At this point the judge noted that the innocence of the father and the son are two different matters. Just because the Sheikh Mujibur Rahman ruled in favor of Mujahid’s father does not  establish his innocence.

Defense counsel Syed Mizanur Rahman then made some general closing statements. Reiterating his submissions from the previous day, Rahman stressed that the Investigation Officer completed case paperwork from his home instead of conducting a true investigation. The Defense also emphasized that Mujahid’s  case originated with two regular criminal cases filed in Pallabi police station and Keraniganj police station respectively. There were 14 witnesses in those cases in addition to the complainants, yet none of them were questioned by the Investigation Officer. The Defense argued that the Investigation Officer went to Faridpur and returned the same night, without spending adequate time to determine the real facts. He even went to the house of victims but neither talked to their families nor recorded their statements.

The Defense also argued that the Prosecution was further basing its allegations on unreliable documentary evidence. As an example of the quality of such texts, the counsel referred to one of the books that cited another book called “Emergence of Bangladesh and Radical Politics” as “Energy of Bangladesh and Redial Politics”.  The counsel stressed that the judges should be careful about documentary evidences of such quality and also reiterated that newspaper reports should be accepted with great caution. He further submitted that none of the documents submitted, including the book Al-Badr, makes any express reference to Mujahid. Therefore it is unlikely that he could have been the leader of the group. It would not be normal for the author of the book Al-Badr to exclude Mujahid’s name if he was in fact the ‘Nezam’, or chairman, of Al-Badr. Only the two newspaper articles, the Daily Borer Kagoj from the 29th and 30th of October 2007 referred to Mujahid. His name does not appear in any list of Rajjakars or Al-Badr forces and no evidence specifically implicates him.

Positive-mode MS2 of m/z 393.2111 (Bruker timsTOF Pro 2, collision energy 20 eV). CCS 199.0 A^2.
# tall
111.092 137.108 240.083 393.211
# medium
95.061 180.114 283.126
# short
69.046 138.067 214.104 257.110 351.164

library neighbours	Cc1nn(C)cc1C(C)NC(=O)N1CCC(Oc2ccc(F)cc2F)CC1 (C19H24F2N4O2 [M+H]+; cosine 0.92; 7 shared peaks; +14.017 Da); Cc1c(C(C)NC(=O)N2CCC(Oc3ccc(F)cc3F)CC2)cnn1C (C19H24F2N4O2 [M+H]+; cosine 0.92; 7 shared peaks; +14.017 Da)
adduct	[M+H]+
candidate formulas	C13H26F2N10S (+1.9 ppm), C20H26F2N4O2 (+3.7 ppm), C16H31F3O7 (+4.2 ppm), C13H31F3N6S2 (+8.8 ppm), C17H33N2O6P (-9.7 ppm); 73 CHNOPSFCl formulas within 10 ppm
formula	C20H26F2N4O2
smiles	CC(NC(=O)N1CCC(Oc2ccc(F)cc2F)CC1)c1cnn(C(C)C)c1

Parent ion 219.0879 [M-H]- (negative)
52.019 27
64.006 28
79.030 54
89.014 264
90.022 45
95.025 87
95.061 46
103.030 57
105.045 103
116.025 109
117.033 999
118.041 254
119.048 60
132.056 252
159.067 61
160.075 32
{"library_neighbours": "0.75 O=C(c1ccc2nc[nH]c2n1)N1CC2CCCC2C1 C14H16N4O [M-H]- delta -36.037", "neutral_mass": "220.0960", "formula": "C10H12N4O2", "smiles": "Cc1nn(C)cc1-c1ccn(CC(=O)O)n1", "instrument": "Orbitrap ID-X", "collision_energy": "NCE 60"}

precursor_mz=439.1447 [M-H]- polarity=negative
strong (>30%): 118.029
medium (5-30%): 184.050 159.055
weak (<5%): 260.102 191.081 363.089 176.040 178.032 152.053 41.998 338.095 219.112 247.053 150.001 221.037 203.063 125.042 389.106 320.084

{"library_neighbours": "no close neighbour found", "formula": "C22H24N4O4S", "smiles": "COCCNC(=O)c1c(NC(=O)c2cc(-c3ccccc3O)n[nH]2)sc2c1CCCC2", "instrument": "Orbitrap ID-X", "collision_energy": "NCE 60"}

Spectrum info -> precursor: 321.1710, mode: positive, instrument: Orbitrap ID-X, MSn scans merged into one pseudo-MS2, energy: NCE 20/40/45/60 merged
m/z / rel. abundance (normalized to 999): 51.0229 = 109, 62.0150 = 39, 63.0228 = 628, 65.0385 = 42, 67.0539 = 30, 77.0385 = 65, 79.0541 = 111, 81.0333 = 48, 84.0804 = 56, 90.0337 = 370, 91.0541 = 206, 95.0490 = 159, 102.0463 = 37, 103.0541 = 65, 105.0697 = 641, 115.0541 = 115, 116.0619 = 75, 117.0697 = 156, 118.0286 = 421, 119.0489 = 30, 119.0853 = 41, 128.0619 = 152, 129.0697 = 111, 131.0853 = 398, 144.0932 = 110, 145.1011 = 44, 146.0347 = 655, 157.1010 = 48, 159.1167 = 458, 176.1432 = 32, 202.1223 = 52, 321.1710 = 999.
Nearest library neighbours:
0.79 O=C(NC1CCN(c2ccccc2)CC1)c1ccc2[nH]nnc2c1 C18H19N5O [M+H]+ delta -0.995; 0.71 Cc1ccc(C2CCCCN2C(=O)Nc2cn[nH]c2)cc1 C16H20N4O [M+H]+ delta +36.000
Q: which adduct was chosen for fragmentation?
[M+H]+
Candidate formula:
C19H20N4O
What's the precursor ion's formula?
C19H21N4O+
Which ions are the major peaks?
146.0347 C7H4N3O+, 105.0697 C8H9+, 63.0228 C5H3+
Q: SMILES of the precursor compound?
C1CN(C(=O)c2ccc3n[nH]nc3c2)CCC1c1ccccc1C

Finally the Defense concluded by noting that the Defense witnesses are facing severe pressure and were no unwilling to testify due to security concerns. Therefore only the Accused’s son has been called to give testimony because the Defense wants to avoid instances such as that of Bali, a Defense witness in the Sayedee case who was abducted from outside the Tribunal by the Detective Branch and is now in a jail in India.